WASHINGTON -- If the presidential election hinged on who could best protect us from terrorism, veteran Sen. John McCain would probably defeat freshman Sen. Barack Obama.
The Arizona Republican beats the Illinois Democrat by 19 points (52 percent to 33 percent) when voters are asked who would do a better job on that issue, according to the latest USA Today/Gallup Poll.
The inadvisability of answering loaded hypothetical questions aside, no wonder Charlie Black, McCain's top strategist, told Fortune magazine that the senator's stock would rise if there was a terrorist attack between now and Election Day.
On the bedrock issue of terrorism, Americans trust the decorated war veteran, fighter pilot and national-security leader far more than they do the youthful, inexperienced former neighborhood organizer from Chicago.
But terrorism is not the leading issue in the country today. It ranks fifth among the eight election issues that are most important to the American people. Obviously, it would climb to the top of the list if we were attacked, but that isn't likely to happen while George W. Bush is in the White House. Whatever his deficiencies as president, he will leave office in January with the vast majority of Americans acknowledging that "he has kept us safe" since Sept. 11, 2001.
The other seven issues in order of their importance to Americans are energy, including gas prices; the economy; the situation in Iraq; health care; taxes; moral values; and illegal immigration. They are roughly even on Iraq (43 percent to 43 percent), moral values and illegal immigration, but Obama leads McCain on health care, taxes, energy and the economy.
Some of the results of this and other polls are notable for their inherent contradictions.
For example, Obama beats McCain on who can best handle the energy crisis by 19 points -- 47 percent to 28 percent. But in other polls, voters by lopsided margins support McCain's solutions more than Obama's.
Obama blames "greedy" oil companies, futures speculators, gougers and OPEC, but Gallup Polls over the past year reveal that "the intensity with which Americans see oil companies as 'gas price villains'" has been fading." Indeed, Americans blaming the oil companies for skyrocketing gas prices fell from 34 percent to 20 percent," with even fewer blaming the oil problem on the Middle East, the Iraq war or other "oil heavies."
"Americans suggesting prices are increasing as a result of the economic forces of supply and demand increased from 10 percent to 15 percent while 6 percent now point to speculators," Gallup said. More Americans mention the shortage of oil supplies.
These are among the causes and problems that McCain points to as he proposes that we boost oil production as part of a multistep energy plan to reduce prices. Obama is patently hostile to further oil exploration and drilling.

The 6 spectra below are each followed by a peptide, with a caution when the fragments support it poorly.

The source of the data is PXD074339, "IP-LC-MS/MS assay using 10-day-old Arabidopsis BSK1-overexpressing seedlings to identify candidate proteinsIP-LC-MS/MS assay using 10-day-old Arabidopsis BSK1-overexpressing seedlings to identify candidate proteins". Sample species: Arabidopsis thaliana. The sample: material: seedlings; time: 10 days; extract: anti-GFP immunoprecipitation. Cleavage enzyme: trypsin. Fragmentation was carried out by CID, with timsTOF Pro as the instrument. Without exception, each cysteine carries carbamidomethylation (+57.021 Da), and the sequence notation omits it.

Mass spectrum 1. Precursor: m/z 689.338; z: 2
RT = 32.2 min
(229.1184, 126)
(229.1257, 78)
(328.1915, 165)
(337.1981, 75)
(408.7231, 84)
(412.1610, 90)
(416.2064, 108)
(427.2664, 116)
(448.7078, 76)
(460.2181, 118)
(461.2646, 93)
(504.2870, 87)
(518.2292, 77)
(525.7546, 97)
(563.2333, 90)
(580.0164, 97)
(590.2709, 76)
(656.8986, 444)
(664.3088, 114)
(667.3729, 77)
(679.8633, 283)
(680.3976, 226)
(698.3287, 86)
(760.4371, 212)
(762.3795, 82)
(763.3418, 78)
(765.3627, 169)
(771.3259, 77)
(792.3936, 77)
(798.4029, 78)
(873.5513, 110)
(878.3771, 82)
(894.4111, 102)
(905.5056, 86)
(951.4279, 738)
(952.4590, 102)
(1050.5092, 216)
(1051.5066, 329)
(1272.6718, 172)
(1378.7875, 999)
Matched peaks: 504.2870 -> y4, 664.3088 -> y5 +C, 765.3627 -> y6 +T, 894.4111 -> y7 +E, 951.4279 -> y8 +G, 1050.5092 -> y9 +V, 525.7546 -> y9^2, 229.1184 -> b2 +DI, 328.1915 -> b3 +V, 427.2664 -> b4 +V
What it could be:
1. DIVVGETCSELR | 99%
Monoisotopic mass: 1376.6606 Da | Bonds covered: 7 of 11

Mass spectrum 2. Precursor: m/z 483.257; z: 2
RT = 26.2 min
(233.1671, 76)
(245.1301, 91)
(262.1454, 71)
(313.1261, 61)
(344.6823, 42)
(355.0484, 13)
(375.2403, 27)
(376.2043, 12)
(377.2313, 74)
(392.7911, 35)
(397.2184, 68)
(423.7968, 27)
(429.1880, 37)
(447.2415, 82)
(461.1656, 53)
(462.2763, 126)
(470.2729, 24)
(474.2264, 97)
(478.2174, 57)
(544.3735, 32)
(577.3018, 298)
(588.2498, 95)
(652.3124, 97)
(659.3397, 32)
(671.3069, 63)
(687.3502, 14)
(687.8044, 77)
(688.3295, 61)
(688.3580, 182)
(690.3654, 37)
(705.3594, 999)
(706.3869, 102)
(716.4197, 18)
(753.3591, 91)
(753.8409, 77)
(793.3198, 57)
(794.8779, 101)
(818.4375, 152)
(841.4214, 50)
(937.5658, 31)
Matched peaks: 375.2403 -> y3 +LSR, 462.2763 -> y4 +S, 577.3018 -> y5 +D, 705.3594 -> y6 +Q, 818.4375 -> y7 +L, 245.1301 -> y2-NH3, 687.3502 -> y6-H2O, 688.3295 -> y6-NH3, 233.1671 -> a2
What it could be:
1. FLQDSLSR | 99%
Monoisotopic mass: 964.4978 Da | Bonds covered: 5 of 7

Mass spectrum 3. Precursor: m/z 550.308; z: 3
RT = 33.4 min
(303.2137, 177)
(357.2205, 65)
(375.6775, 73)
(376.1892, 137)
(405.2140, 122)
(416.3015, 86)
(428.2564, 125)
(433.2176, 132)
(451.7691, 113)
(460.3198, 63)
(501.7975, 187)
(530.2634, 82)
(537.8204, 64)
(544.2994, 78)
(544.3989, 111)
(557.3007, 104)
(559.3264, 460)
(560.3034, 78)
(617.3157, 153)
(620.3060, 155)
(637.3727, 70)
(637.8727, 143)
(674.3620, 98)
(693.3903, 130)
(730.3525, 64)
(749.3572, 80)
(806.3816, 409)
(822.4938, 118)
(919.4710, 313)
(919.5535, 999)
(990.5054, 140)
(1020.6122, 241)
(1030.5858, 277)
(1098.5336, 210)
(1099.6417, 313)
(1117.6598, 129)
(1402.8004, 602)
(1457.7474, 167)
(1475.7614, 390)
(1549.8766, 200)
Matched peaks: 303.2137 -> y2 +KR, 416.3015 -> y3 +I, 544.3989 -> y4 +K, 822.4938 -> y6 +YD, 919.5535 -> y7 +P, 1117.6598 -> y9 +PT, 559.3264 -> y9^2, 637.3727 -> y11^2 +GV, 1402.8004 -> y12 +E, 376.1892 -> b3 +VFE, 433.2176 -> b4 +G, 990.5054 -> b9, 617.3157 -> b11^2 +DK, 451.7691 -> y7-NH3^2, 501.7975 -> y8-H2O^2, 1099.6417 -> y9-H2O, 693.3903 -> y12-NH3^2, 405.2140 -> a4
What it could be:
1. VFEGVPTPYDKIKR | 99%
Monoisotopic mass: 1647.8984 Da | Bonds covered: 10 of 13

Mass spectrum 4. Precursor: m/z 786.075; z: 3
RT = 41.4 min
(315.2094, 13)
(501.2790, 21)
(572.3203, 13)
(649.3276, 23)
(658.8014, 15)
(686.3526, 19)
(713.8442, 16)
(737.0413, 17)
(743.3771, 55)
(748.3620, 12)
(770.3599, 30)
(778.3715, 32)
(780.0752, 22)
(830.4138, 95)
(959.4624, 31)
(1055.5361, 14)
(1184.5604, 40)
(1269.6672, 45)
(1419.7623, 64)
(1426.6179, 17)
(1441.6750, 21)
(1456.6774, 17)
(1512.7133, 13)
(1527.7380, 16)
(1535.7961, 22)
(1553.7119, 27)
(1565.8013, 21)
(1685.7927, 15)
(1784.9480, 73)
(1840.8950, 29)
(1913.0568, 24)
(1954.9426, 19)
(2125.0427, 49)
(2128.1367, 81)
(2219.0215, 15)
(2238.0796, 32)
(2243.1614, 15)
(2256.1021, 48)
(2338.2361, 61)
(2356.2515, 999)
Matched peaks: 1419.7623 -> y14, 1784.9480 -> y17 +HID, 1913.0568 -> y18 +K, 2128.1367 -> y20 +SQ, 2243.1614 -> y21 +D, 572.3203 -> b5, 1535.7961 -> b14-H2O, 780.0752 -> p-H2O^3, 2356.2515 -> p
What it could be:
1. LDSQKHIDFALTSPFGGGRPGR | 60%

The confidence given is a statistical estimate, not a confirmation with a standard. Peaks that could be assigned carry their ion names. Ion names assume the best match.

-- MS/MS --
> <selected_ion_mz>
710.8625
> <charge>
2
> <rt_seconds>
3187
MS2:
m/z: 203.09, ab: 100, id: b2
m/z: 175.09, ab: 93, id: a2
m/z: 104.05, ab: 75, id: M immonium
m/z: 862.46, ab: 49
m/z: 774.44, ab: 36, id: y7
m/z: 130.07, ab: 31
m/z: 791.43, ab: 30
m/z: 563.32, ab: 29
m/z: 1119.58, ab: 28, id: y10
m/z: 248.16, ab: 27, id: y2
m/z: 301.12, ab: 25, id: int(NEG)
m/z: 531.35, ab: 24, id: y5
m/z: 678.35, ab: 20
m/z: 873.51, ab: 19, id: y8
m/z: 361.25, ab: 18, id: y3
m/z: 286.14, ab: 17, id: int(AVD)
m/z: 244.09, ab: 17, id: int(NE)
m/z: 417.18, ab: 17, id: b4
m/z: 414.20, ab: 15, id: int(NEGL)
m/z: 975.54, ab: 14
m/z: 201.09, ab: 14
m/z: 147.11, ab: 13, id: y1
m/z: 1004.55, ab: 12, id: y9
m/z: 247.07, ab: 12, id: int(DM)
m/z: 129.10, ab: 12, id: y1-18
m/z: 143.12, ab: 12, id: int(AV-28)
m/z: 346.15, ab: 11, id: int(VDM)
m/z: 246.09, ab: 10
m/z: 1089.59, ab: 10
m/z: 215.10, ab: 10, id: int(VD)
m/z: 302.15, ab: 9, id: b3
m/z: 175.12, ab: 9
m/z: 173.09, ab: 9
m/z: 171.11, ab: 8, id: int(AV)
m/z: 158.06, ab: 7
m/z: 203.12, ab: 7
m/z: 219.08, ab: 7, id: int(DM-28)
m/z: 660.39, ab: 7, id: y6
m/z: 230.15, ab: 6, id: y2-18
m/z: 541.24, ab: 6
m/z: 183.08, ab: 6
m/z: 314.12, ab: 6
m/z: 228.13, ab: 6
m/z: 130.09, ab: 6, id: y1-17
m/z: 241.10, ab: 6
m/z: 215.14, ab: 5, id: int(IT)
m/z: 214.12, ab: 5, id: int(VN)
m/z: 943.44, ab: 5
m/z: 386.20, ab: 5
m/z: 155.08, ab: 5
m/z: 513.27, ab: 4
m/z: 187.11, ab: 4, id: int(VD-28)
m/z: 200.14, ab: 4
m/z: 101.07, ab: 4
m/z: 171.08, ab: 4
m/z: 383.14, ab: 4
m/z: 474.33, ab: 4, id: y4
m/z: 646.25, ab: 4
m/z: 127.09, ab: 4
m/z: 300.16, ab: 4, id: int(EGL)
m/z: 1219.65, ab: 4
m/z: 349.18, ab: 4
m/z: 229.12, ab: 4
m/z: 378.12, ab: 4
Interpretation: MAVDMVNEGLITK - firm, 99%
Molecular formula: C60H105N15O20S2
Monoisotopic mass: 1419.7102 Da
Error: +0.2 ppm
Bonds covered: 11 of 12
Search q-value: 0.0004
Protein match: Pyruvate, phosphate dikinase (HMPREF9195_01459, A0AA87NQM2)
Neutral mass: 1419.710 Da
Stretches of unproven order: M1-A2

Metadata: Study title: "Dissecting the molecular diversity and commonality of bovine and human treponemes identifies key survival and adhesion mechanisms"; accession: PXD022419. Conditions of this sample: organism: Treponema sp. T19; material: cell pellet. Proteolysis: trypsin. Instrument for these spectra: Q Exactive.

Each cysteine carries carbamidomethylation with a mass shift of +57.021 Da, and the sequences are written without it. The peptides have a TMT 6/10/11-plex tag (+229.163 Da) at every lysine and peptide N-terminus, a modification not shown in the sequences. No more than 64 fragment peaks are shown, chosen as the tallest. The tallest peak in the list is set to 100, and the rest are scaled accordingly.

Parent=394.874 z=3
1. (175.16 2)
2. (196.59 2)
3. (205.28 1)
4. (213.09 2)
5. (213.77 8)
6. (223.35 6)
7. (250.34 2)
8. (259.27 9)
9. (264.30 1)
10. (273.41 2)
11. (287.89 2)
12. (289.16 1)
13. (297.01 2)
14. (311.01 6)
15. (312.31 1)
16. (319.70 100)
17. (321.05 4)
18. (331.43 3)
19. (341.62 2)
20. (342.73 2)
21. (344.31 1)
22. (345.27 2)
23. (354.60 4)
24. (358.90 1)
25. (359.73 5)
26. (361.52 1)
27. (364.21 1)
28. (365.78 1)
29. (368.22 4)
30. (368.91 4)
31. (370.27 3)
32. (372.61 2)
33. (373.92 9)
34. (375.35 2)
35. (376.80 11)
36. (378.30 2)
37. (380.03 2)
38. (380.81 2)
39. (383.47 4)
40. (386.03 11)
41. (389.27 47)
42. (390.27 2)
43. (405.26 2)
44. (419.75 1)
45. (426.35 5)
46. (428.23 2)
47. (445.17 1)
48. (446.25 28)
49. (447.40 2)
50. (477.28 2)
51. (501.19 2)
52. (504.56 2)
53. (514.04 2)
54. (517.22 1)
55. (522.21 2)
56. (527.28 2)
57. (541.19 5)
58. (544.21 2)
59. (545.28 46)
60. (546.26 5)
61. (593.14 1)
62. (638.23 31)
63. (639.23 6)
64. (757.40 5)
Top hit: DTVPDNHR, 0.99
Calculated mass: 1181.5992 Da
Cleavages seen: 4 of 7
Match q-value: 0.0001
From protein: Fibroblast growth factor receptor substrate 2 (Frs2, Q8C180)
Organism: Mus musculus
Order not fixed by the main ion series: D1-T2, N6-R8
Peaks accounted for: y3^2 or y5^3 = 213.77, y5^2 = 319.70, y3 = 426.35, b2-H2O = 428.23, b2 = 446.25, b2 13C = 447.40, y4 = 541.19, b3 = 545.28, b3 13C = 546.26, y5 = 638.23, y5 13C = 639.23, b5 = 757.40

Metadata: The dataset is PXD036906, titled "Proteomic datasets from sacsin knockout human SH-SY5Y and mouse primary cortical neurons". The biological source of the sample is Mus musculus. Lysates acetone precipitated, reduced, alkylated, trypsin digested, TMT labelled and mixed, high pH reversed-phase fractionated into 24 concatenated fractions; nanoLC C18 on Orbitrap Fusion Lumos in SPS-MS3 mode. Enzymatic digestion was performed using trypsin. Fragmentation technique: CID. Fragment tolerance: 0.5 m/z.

While the USA Today poll finds Americans favoring Obama on energy over McCain, a separate Gallup Poll shows they support drilling in U.S. coastal and wilderness areas by 57 percent to 41 percent -- places that Obama says would be off-limits under his policies.
This apparent confusion suggests that the electorate still does not know enough about the candidates and the details in their agendas.
Another inexplicable anomaly in the issues being polled: If Obama is perceived as far better than McCain on most of the top problems facing the country, why does Gallup's daily-tracking poll (June 23 to June 25) of registered voters show the contest is a tossup -- 44 percent to 44 percent?
One possible reason for this discrepancy: the racial polarization in an Obama-McCain contest. An ABC News/Washington Post poll last week showed McCain leading his Democratic rival among white voters by 51 percent to 39 percent.
To be sure, this election is in its infancy, with much of the electorate still sorting through their feelings about the candidates -- a process that won't begin to get serious until after Labor Day. That's why it remains a tossup and likely will throughout the summer.
One voter statistic to watch: Obama holds a substantial lead among younger Americans, leading McCain by 59 percent to 32 percent among voters under 30. But voters in their 20s have a poor turnout rate overall and may not deliver their hoped-for windfall.
McCain, however, finds his highest support among voters in their 60s. He leads Obama by 10 percent (48 to 38) in this group and has the edge among voters in their 70s and 80s -- groups that have a high turnout rate.
Notably, though, there is little or no gender gap in voting preferences among those in their 40s, according to Gallup. This suggests that these Americans, who have high turnout rates, too, are up for grabs and could decide the election.